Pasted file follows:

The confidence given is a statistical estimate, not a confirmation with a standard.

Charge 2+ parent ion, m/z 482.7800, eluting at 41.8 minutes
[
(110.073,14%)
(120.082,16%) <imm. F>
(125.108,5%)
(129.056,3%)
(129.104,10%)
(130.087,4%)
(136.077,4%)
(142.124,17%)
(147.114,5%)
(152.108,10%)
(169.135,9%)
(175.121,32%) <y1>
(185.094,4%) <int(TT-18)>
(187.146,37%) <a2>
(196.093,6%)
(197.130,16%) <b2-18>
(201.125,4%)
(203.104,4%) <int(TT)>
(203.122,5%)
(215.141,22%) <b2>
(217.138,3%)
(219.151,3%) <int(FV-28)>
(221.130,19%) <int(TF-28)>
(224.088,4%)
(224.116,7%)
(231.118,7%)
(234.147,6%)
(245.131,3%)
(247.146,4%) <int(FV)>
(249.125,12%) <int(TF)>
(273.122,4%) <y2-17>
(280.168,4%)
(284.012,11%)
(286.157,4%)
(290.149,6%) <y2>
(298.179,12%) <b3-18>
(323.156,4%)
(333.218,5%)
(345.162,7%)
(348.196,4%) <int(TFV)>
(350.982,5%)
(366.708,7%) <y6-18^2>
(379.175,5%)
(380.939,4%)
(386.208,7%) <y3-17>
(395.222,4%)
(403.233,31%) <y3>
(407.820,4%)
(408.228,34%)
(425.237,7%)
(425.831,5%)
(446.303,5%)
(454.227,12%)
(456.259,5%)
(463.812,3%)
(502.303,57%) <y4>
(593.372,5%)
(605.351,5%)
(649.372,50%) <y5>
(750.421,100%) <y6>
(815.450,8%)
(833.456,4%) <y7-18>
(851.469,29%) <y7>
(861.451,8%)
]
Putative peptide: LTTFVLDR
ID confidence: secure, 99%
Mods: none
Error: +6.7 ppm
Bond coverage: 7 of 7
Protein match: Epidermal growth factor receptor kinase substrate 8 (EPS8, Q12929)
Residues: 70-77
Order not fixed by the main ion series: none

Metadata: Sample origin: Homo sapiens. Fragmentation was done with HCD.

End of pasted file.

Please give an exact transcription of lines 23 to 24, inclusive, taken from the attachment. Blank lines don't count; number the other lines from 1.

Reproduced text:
(215.141,22%) <b2>
(217.138,3%)